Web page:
Right to restrict processing
The right to restrict processing is not an absolute right and applies only in specific circumstances:

  • Where you contest the accuracy of your personal data and we need to verify the accuracy of the data.
  • The personal data were unlawfully processed (ie otherwise in breach of the Data Protection Act 2018 and General Data Protection Regulation), and you request restriction rather than erasure of the data.
  • Where the personal data are no longer necessary in relation to the purpose for which it were originally collected/processed, but you need us to keep the data in relation to a legal claim.
  • When you object to the processing and we are considering whether our legitimate interest for continuing the processing would override this objection.

If you would like to request a restriction of processing of your personal data, your request should be made in writing (or email) to:

Please include the words ‘Request to Restrict Processing’ at the beginning of your letter or in the subject line of your email. When making your request, please include the following details:

  • your name, address and postcode
  • the grounds for your request for erasure.

We aim to send you a reply as soon as possible and by the latest within 30 calendar days. You may also be asked to provide proof of identity.

Right to object to processing
You have the right to object to the processing of your personal data:

  • Based on legitimate interests of the performance of a task in the public interest/exercise of official authority.
  • For direct marketing.
  • Processing for the purposes of scientific/historical research and statistics.

You must have an objection on grounds relating to your particular situation. If you would like to raise an objection to the processing of your data, your objection should be made in writing (or email) to:

Please include the words ‘Object to Processing’ at the beginning of your letter or in the subject line of your email. When making your request, please include the following details:

  • your name, address and postcode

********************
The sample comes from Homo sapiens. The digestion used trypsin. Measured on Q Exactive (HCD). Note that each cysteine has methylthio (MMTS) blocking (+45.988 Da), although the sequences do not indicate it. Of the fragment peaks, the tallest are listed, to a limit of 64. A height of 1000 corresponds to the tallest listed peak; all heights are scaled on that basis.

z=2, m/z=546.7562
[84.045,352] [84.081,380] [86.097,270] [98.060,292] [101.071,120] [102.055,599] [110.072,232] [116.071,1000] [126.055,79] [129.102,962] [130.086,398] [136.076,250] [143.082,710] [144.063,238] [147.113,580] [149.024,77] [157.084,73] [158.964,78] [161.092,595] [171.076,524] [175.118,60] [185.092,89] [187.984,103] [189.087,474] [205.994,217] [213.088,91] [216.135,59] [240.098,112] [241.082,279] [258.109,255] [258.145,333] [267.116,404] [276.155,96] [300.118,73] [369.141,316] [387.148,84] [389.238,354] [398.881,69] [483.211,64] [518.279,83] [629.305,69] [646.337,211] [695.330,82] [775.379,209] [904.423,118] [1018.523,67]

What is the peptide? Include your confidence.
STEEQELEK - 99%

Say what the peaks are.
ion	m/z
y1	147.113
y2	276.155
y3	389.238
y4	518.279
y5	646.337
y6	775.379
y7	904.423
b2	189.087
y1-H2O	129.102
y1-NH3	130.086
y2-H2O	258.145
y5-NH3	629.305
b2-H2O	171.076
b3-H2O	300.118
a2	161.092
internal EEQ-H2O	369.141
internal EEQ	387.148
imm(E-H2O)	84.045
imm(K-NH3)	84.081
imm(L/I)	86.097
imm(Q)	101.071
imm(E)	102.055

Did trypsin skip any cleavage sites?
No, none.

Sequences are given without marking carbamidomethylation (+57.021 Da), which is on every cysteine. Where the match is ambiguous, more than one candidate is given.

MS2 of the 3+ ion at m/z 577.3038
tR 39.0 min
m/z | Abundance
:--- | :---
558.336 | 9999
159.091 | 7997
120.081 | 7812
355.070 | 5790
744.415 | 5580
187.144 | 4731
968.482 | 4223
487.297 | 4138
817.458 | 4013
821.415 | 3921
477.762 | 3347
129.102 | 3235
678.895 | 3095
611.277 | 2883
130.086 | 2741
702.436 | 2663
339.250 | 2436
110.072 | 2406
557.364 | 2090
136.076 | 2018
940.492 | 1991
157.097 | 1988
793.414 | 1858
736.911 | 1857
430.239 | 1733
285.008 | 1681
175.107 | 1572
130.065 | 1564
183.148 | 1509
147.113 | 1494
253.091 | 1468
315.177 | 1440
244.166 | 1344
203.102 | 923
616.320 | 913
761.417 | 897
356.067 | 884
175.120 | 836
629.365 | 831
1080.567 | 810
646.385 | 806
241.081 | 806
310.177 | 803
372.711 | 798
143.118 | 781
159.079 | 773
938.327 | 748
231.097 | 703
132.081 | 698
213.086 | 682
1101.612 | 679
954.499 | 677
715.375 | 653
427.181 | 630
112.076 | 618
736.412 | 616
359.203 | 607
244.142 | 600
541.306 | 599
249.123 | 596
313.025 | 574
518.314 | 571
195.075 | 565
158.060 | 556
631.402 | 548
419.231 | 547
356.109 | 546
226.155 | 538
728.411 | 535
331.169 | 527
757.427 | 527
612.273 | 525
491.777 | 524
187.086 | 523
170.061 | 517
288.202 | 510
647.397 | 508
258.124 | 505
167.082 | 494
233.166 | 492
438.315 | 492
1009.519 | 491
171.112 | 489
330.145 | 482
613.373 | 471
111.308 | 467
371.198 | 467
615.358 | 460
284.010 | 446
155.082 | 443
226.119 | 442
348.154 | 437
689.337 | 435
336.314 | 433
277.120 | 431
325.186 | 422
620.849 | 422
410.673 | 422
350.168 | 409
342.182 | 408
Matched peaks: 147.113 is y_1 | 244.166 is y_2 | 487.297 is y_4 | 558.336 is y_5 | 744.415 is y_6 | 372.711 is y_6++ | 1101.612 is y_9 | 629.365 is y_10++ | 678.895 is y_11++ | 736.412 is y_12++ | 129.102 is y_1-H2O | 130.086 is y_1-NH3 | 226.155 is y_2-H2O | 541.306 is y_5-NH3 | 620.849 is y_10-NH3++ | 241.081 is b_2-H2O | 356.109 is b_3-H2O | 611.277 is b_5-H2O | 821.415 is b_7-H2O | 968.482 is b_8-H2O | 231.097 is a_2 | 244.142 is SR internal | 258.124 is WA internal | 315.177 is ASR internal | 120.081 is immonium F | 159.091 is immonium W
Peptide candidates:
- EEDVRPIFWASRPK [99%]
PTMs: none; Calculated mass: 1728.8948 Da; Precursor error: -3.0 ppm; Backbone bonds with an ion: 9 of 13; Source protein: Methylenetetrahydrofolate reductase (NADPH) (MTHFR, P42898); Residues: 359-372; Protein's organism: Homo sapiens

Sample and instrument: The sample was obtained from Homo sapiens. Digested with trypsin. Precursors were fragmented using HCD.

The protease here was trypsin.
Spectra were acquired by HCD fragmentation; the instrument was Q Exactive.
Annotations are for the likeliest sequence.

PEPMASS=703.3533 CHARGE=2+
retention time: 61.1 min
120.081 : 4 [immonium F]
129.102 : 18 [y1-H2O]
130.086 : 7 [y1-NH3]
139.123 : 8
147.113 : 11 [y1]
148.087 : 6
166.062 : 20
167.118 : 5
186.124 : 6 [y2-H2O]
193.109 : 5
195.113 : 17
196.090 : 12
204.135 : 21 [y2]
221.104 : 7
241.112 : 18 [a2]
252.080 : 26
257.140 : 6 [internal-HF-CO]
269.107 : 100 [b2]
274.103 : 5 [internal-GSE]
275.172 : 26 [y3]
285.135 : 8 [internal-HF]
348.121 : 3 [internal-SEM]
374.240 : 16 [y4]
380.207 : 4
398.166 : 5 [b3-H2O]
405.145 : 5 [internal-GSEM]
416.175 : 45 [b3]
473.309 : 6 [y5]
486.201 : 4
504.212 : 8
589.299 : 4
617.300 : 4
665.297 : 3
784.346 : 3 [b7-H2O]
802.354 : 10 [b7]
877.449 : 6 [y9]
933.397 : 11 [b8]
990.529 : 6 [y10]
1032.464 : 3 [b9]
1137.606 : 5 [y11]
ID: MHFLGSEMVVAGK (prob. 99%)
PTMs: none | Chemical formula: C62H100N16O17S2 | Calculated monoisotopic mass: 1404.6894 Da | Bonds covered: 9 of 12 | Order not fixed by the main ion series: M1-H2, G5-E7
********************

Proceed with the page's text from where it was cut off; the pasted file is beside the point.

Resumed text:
• details of the grounds for your objection.

We aim to send you a reply as soon as possible and by the latest within 30 calendar days. You may also be asked to provide proof of identity.

Right to correct inaccurate personal information
You have the right to request that any personal data that is inaccurate be rectified. If you would like to request that personal data that we hold about you be corrected, your request should be made in writing (or email) to:

Please include the words ‘Object to Processing’ at the beginning of your letter or in the subject line of your email. When making your request, please include the following details:

  • your name, address and postcode
  • details of the grounds for your objection.

We aim to send you a reply as soon as possible and by the latest within 30 calendar days. You may also be asked to provide proof of identity.

Report a concern to the Information Commissioner’s Office
You can report any concerns you have about our information rights practices to the Information Commissioner’s Office (ICO).
Changes to our privacy policy
We keep our privacy policy under regular review and will place any updates on this webpage. This privacy policy was last updated on 15 June 2018.

How to contact us

Please contact us if you have any questions about our privacy policy or any of the data that we hold.

Information security and management policy

Our policy sets out our data management in light of guidance on information governance, data protection and confidentiality. This policy is reviewed annually.

Data protection impact assessment document

This template and guide is a tool which can help us identify the most effective way to comply with data protection obligations and meet individuals’ expectations of privacy

Our patient data flow

Our chart shows who provides data to us, who we share that data with, and at what stage identifiable data are pseudonymised/anonymised. This chart is updated in line with any new data sharing agreements.

Identification and management of cause for concern

This Healthcare Quality Improvement Partnership (HQIP) policy relates to the rare circumstances in which information submitted to us could reasonably suggest the presence of very serious issues with clinical practice or system failure that presents a risk of harm to patients. Read the policy here